My rating: 5 of 5 stars
This is the story of Bugs, a smart talking, street-wise 16 year old girl from small town New Zealand who thinks she’s got it all figured out.
And she does, in many ways.
Her Mum works double shifts as a cleaner at a fancy hotel servicing the booming tourist trade – a life she’d never had had if she hadn’t got pregnant with Bugs when she was a teenager. So Bugs knows about mistakes, because she is one.
Bugs has school counsellors telling her that, being Maori, she essentially has to defy statistics in order to achieve in life. So she’s knows about opportunities, because she has to make them for herself.
Bugs’ best friend, Jez, is routinely neglected by his mother and abused by his step-father, so she knows about hardship and disadvantage because her best mate doesn’t stand a chance.
Then a new girl hits town and upsets the balance. She’s prissy, melodramatic, spoilt. A loudmouth, with no appreciation for the wealth that falls in her lap – so Bugs knows all about privilege and birthright, because she watches people like Stone Cold take it for granted every single day.
Bugs feels as though her life is just another plot from one of the dystopian novels she reads; and she already knows the script inside out.
Or does she?
You could probably draw quite a few parallels between Hereaka’s novel and Ted Dawes’ “Into the River” which won the supreme NZ Post Book Award last year. Both are YA adult novels featuring Maori protagonists during their final years of education. Both are set predominantly at school, with teachers as key characters. Both involve vulnerable youth at a point of crisis or crossroads, and both speak to the persistence of racist attitudes that prevail within the NZ education system. But where Into the River really fell down for me was in the authenticity of the voice. I just never believed that I was inside the main character’s head – hearing his thoughts, feeling his feelings.
I didn’t have that problem with Bugs.
From the very first line, she grabbed me and drew me in. Normally, precocious young narrators drive me insane, but Bugs’ voice is utterly convincing, her experiences and perception of the world in every way believable. The connection between Bugs and Jez, a connection never fully realised or understood by either of them, is so powerful it left a clanging in my ears.
The depictions of the farm and the dialogue between Bugs, her Uncle and her Grandparents made me feel as though I had a place right there at the table with them. Likewise, the weight of expectation Bugs carries on her shoulders is so heavy I could have sworn I was carrying it too.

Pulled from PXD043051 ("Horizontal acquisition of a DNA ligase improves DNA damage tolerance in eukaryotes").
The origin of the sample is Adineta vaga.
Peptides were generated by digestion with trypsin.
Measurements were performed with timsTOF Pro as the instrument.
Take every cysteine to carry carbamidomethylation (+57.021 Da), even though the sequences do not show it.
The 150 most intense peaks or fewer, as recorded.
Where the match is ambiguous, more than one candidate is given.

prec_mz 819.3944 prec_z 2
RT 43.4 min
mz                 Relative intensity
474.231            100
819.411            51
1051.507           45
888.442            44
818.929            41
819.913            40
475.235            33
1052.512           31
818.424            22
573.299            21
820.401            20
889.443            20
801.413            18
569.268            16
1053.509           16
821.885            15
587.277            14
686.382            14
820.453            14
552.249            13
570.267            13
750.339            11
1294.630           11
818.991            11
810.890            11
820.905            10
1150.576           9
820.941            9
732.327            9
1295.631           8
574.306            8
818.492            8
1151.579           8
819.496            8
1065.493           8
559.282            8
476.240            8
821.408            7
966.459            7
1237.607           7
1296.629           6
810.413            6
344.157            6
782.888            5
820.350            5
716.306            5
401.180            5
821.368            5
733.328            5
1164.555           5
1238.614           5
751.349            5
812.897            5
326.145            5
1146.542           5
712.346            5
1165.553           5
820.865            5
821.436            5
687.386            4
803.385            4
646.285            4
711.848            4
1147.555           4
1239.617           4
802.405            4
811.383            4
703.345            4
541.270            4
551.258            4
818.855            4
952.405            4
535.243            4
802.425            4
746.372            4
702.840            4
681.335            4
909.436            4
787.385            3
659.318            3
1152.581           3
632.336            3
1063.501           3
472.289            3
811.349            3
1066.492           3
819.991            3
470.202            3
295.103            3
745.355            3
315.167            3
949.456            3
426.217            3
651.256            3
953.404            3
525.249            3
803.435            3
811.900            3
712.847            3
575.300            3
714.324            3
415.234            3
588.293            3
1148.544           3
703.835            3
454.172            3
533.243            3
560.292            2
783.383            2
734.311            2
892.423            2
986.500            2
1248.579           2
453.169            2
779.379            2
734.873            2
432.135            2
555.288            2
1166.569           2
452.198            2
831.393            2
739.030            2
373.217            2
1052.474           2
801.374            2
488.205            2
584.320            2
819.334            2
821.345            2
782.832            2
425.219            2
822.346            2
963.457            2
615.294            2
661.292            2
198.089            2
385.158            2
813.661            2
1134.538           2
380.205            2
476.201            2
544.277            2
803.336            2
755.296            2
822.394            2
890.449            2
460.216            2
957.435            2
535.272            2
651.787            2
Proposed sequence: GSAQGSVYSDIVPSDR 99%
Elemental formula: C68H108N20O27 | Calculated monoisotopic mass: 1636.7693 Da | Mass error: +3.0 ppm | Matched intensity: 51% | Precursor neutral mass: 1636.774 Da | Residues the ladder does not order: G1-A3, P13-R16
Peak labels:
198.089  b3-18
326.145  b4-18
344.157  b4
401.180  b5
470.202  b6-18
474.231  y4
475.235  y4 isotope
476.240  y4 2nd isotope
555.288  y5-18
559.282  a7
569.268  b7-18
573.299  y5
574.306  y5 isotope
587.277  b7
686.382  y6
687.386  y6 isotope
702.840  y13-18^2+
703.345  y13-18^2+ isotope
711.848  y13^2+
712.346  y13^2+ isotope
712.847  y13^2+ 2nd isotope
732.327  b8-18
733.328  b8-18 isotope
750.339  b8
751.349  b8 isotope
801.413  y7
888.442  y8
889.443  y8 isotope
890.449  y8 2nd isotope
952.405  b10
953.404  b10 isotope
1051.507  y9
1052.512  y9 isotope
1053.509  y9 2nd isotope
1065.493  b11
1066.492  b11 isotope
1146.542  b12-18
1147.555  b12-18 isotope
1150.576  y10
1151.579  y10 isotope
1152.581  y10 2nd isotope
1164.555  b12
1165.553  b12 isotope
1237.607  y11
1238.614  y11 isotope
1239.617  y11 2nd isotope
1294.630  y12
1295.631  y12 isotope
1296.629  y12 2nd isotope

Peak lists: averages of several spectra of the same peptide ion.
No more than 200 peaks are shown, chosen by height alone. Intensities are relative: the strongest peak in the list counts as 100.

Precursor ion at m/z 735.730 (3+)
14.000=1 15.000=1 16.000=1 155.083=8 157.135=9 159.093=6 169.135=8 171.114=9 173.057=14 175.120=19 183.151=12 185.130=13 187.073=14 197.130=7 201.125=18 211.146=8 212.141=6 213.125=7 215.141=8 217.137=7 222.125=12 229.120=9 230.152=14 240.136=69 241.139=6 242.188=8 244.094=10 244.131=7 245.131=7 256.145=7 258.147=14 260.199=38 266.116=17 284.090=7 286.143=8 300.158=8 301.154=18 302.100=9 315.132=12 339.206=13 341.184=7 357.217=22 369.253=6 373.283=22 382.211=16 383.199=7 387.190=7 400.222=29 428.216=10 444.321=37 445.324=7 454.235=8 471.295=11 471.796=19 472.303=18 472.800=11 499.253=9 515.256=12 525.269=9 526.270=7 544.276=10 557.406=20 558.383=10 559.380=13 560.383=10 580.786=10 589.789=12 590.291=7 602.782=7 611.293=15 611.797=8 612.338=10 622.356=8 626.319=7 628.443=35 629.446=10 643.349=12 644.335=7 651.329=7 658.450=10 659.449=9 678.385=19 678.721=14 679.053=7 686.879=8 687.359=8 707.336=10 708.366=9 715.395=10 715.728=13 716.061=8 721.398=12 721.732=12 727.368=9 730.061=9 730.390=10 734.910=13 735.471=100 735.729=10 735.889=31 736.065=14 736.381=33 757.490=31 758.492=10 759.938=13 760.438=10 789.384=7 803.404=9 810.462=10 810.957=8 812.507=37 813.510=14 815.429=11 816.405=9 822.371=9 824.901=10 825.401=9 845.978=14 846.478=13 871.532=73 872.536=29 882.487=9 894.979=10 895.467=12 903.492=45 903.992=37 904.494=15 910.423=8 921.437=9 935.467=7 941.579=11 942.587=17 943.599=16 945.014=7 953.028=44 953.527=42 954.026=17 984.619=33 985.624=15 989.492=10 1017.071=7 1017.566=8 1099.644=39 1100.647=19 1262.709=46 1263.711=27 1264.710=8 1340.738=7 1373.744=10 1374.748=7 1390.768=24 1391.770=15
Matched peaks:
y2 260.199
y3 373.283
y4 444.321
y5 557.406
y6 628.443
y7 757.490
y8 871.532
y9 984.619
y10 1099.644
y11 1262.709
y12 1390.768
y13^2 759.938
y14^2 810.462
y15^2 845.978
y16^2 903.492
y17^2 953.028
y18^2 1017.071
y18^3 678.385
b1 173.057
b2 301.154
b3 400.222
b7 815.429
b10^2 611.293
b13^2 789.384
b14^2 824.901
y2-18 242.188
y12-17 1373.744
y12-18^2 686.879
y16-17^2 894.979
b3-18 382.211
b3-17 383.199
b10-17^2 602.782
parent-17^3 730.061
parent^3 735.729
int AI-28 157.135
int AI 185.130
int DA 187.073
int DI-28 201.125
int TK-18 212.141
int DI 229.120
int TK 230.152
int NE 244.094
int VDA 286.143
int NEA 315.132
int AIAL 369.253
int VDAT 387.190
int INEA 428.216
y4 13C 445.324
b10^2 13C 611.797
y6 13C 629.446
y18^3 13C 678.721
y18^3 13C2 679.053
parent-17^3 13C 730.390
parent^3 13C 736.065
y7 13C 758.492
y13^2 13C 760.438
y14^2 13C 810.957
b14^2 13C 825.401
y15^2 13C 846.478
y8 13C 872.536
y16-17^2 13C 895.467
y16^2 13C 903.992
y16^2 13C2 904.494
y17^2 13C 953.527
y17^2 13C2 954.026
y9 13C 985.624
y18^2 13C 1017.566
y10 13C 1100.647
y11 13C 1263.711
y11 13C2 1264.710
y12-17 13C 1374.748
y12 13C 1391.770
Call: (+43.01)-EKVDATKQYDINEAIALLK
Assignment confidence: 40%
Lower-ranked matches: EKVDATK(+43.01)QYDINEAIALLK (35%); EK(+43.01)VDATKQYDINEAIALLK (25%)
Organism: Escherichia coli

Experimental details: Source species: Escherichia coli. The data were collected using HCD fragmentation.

For the three days this book kept me engrossed I felt like I’d returned to high school; could almost feel the dread as I walked through the school gates, smell the lockers, hear the scrape of the chairs on the lino and the droning of disinterested teachers. It’s gritty and unflinching and combative and sarcastic and deep. It builds to a climax that kept me up late, turning pages into the wee hours.
It’s even scary. It rustled up the latent fear in me that I never realised I lived with during those high school years; the fear of getting caught, being found out, not knowing, being left behind, making the wrong choice.
As Bugs introduces us to her town, her school, her teachers, her mother and Grandparents, Jez and Stone Cold, we see the world as she sees it, but not necessarily as it is. The journey to discover what lies beneath, and to reconcile the choices her mother made with the choices she will have to make in the future, is what Bugs’ own dystopian novel must traverse.
Hereaka’s writing is beyond moving. It’s powerful, confident, fresh. It reminded me of the first time I ever read Witi Ihimaera, Albert Wendt, Patricia Grace, Keri Hulme – it’s like a veil is lifted, and I am finally reading the world as I see it, as I actually experience it.
I will be sorely disappointed if this book is not on the Awards list next year – it is every bit as important as any book I have read from New Zealand in years, and hope to see it receive the accolades and recognition that its talented writer surely deserves.